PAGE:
On January 28, 2014, student-athlete members of the Northwestern University football team filed a representation petition with the National Labor Relations Board (NLRB) asserting they are “employees” of the university entitled to representation by a union for purposes of collective bargaining. Two months later, the Regional Director for NLRB Region 13 ruled in favor of the players, finding that the degree of control the university exerted over them, along with the significant economic benefits they provided to the school they played (or “worked”) for, sufficed to establish that they were “employees” under Section 2(3) of the National Labor Relations Act (NLRA). Our March legal update, “NLRB Rules That Northwestern Football Players Are Employees and Can Unionize,” provides more details on the Regional Director’s decision. However, Northwestern appealed the Regional Director’s decision to the full five-member Board, and the players’ ballots were impounded. Other private academic institutions that could be affected by the decision (including Boston College and Notre Dame; state institutions are excluded from the NLRA), joined to write amici briefs hoping to persuade the full Board to reverse the Regional Director’s decision.
On August 17, 2015, 16 months after Northwestern initiated its appeal, the NLRB issued its long-awaited ruling. Notably, the NLRB did not determine whether the players are “statutory employees” under the NLRA. Instead, it punted on that issue and declined to exercise jurisdiction over the dispute on the grounds that “doing so would not effectuate the purposes of the Act.” The NLRB’s unanimous decision was “primarily premised” on a finding that it “would not promote stability in labor relations” if the NLRB exercised jurisdiction because of: (1) the nature of sports leagues (specifically, the degree of control exercised by the leagues over individual teams); and (2) the composition of the NCAA Division I Football Bowl Subdivision (in which the majority of teams are public colleges and universities over which the NLRB cannot assert jurisdiction).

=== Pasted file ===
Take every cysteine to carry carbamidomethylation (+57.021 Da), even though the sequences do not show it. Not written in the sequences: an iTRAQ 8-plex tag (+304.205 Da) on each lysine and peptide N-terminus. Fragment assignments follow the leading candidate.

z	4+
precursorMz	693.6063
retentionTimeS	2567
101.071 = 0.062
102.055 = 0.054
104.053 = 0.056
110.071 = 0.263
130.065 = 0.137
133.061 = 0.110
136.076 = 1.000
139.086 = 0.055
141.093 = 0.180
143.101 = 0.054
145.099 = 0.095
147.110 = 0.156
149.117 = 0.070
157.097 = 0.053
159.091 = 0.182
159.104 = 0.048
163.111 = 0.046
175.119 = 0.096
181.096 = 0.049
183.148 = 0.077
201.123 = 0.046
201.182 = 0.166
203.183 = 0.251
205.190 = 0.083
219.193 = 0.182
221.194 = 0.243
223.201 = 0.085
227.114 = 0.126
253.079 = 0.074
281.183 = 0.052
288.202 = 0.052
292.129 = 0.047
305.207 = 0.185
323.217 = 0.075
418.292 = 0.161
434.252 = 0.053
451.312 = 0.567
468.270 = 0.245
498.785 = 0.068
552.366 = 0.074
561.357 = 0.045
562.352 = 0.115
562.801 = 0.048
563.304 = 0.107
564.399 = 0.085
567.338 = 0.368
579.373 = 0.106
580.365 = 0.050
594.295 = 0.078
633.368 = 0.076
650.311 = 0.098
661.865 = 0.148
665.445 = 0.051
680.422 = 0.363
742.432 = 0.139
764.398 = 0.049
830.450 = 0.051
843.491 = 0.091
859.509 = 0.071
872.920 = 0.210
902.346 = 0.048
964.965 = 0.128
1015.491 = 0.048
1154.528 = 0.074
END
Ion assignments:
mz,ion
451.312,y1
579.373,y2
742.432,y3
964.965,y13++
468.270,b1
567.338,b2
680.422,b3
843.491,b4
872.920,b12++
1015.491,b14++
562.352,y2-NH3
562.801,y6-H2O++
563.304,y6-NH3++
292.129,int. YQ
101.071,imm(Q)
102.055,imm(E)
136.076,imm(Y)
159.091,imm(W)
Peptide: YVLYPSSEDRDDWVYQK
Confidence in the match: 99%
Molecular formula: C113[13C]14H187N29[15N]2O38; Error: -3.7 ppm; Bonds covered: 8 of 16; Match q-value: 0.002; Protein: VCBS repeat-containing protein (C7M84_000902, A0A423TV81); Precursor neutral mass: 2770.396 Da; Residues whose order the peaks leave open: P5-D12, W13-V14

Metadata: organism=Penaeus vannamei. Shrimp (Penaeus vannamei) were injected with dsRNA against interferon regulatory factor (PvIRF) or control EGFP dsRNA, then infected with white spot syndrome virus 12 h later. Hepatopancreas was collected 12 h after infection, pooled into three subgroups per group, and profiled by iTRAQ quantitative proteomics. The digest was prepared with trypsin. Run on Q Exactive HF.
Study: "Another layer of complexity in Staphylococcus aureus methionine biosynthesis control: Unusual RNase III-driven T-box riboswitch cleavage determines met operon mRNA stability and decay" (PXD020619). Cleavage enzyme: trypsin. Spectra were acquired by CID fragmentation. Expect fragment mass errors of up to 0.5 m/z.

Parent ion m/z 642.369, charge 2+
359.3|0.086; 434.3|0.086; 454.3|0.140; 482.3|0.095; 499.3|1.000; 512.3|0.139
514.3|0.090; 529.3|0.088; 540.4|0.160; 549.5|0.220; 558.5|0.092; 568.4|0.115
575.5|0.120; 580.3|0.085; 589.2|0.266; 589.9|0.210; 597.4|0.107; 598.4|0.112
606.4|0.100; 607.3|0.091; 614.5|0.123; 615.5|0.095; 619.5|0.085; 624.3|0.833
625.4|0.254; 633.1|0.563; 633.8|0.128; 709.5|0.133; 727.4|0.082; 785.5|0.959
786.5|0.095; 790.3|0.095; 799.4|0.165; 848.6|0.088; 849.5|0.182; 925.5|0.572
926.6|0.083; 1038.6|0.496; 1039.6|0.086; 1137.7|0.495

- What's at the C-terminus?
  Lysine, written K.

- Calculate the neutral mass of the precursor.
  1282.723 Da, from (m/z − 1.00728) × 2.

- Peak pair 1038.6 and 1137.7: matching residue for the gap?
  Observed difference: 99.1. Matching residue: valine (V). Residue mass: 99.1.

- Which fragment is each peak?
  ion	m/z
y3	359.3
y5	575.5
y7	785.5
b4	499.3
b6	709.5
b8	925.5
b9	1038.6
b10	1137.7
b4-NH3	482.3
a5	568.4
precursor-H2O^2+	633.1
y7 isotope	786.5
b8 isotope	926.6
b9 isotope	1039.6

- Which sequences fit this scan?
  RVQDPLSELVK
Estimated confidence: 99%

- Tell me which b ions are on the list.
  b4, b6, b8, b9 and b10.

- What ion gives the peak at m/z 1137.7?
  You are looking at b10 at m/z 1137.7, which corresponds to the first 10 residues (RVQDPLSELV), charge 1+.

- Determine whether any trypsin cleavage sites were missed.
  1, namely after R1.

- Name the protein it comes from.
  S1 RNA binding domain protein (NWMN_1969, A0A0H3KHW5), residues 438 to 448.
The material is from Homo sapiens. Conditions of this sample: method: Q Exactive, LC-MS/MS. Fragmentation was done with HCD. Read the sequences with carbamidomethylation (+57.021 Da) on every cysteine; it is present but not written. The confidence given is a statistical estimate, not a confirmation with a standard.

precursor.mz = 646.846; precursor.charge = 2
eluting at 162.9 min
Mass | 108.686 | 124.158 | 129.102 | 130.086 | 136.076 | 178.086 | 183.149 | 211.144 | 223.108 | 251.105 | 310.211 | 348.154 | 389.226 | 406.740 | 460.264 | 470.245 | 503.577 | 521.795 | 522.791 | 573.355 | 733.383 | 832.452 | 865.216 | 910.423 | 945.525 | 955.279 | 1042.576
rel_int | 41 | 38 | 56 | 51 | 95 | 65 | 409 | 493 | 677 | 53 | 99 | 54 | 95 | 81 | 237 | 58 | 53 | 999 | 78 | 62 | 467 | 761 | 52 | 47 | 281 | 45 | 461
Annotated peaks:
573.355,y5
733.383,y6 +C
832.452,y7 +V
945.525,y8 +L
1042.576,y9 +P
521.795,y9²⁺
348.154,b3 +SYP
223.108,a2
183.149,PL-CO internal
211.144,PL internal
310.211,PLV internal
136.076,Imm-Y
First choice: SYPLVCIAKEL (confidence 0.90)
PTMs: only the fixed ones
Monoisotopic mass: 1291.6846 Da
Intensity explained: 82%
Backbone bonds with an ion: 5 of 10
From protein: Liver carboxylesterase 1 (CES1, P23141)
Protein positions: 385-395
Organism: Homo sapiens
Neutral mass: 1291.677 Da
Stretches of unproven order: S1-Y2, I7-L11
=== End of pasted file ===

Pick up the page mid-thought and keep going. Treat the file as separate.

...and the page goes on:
With regard to the nature of the league, the NLRB noted that the players sought union representation to address grievances such as the availability of stipends to cover living expenses, health insurance coverage for sports-related injuries, their inability to profit from the use of their names or likenesses, and the denial of any opportunity to share in the millions of dollars in revenue generated from the football program — all of which are issues controlled in large part (if not entirely) by the NCAA. In addition, each school and its players are subject to not only NCAA and individual school policies, but also to “Big Ten” regulations and other conference-specific regulations. Accordingly, even if student-athletes unionized, their “employers” (the academic institutions) would not be in a position to bargain over many of the essential terms and conditions of the players’ purported employment.
The NLRB also noted that to have one bargaining unit comprised solely of one team, as opposed to league-wide representation (similar to the league-wide bargaining units in professional sports), could undermine the common rules and standards governing competition, which are in place to level the playing field among the various institutions. Since this effort to create uniformity and level the playing field is the very reason “academic institutions that sponsor intercollegiate athletics have banned together and formed the NCAA” and given it the authority to police and enforce the rules and regulations that govern eligibility, practice and competition, the NLRB determined that allowing only a small minority of the teams under the NCAA’s purview to unionize would improperly disrupt this uniformity (and therefore would not effectuate the purposes of the NLRA).
With regard to the composition of NCAA Division I, the NLRB noted that only 17 of the roughly 125 colleges and universities playing at that level are private institutions, and only one of the 14 teams in the Big Ten (Northwestern) is private. Accordingly, “the overwhelming majority of competitors are public colleges and universities over which the Board cannot assert jurisdiction.” The NLRB therefore reasoned that allowing players at private universities to unionize, while leaving players at public universities without the same right, would not promote stability in labor relations. In short, the NLRB noted no controlling authority requires it to exercise jurisdiction and simply held “it would not effectuate the policies of the Act to assert jurisdiction” in this case.
Importantly, the NLRB’s ruling leaves the door wide open for future organizing efforts by student-athletes, and the unions that supported the Northwestern students’ organizing efforts have already pledged their commitment to continuing the fight to unionize college players. However, academic institutions, athletic associations and amateur sports leagues have gained at least some insights into the NLRB’s stance and reasoning on this issue, and can apply that knowledge in their continued opposition to union organizing efforts.